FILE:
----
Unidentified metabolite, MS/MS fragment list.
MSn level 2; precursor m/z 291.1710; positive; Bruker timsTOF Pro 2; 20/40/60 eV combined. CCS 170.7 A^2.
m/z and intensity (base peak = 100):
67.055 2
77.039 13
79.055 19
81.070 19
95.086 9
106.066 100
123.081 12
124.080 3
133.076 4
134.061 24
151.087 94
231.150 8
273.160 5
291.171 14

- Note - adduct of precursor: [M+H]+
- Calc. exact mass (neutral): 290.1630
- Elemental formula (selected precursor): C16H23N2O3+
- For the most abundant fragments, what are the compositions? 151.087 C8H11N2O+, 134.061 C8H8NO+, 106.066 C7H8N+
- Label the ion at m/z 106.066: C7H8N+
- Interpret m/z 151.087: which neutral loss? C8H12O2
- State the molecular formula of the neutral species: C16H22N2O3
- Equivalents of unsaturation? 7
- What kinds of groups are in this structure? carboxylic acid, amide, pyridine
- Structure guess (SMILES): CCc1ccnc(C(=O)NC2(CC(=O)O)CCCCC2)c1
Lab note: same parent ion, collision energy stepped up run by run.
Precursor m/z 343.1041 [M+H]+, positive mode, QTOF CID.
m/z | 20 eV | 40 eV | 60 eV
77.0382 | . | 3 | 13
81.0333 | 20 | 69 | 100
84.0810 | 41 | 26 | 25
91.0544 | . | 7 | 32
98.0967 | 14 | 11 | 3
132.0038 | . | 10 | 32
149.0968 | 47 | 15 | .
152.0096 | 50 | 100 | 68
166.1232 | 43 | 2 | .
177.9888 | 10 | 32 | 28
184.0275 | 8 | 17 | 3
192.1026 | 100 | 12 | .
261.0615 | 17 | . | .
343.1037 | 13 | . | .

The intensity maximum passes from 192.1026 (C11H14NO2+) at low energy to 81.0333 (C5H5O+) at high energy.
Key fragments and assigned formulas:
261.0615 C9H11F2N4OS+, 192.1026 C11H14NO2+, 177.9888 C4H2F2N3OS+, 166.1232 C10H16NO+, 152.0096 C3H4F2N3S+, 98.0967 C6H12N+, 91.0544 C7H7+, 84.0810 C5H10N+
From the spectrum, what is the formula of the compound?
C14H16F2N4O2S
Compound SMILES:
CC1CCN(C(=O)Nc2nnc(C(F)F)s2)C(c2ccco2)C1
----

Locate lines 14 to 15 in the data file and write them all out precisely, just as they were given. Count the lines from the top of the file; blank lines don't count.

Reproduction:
151.087 94
231.150 8